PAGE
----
PORTLAND, OR (KPTV) -- Air quality in Oregon is measured to be the worst in the world, as wildfires continue to burn across the state.
As we continue to have hazardous air quality from the wildfires, what kind of long-term effects will this have on our health?
FOX 12 spoke with Doctor Akram Khan, a lung disorder doctor for Oregon Health & Science University.
"Probably just where we are is like smoking somewhere between 10 to 30 cigarettes a day," Khan said.
Khan says this doesn't concern him at this point.
"I don't think that smoking you know a pack a day for 10 days is going to be a major long-term effect for healthy individuals. But if this level of pollution persists or becomes more frequent, we could run into problems," Khan said. "If this keeps happening we are going to have long term effects and this has been shown in cities like Beijing and New Delhi where pollution levels are very high there have been long term effects on the health of individuals from the air pollution."
But there are short-term effects.
Khan says at the current air quality levels we've been at for the last few days, even people with normal lung conditions may experience irritation, a cough, runny nose, redness of the eyes and headaches.
He says people with lung conditions are particularly vulnerable, that includes people with COPD, asthma and cystic fibrosis.
MAP: Oregon air quality
Khan says during the pandemic, the hazardous air quality adds more complication.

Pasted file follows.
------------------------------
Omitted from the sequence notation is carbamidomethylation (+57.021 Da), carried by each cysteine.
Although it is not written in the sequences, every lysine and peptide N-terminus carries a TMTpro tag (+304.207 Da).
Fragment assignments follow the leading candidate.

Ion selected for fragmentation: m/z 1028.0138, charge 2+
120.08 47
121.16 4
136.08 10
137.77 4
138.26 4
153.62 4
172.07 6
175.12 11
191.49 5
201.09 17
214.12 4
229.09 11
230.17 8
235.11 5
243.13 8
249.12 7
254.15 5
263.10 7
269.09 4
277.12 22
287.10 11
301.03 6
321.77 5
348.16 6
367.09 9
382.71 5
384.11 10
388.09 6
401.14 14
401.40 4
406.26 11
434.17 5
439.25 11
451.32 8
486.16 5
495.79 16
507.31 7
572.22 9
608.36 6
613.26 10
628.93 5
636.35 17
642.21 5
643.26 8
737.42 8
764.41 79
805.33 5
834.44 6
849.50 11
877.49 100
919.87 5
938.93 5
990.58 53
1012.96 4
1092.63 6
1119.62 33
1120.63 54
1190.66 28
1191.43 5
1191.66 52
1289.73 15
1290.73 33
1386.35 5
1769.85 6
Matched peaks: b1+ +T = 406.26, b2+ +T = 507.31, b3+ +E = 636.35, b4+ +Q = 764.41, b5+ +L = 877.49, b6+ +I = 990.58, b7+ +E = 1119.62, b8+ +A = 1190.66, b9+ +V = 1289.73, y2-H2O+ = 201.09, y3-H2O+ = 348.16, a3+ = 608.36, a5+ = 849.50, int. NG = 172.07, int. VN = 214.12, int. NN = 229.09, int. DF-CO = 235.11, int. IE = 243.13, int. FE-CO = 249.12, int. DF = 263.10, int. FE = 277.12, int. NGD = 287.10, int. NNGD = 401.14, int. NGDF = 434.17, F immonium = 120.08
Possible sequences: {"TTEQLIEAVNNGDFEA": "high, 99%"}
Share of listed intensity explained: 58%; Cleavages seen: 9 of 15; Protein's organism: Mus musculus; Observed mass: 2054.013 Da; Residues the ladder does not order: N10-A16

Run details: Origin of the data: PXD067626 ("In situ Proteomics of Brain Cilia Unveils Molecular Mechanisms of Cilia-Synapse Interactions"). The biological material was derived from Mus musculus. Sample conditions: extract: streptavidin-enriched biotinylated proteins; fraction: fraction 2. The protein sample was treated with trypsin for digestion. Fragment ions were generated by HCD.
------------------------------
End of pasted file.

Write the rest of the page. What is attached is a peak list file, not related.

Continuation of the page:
"When you are more vulnerable because your airways are inflamed because of the increase in particulate matter from the smoke you're just much more likely to have a respiratory illness," Khan said.
Khan says exposure to smoke will likely increase the chances of getting COVID-19.
Here are some tips to limit your exposure, Khan says:
- Stay indoors.
- Keep windows and doors closed as much as possible.
- Make sure you have a supply of medications.
- Change air filters if you have them.
- Use an N95 mask if you're exposed to the smoke for long periods of time.
- If you're a pet owner, make it a short walk for your animal.
Khan says he's noticed the duration of wildfires and smoke has increased over time on the West Coast.
He says if it continues, we should expect to see more long-term health impacts for the community.
More: Coverage of wildfires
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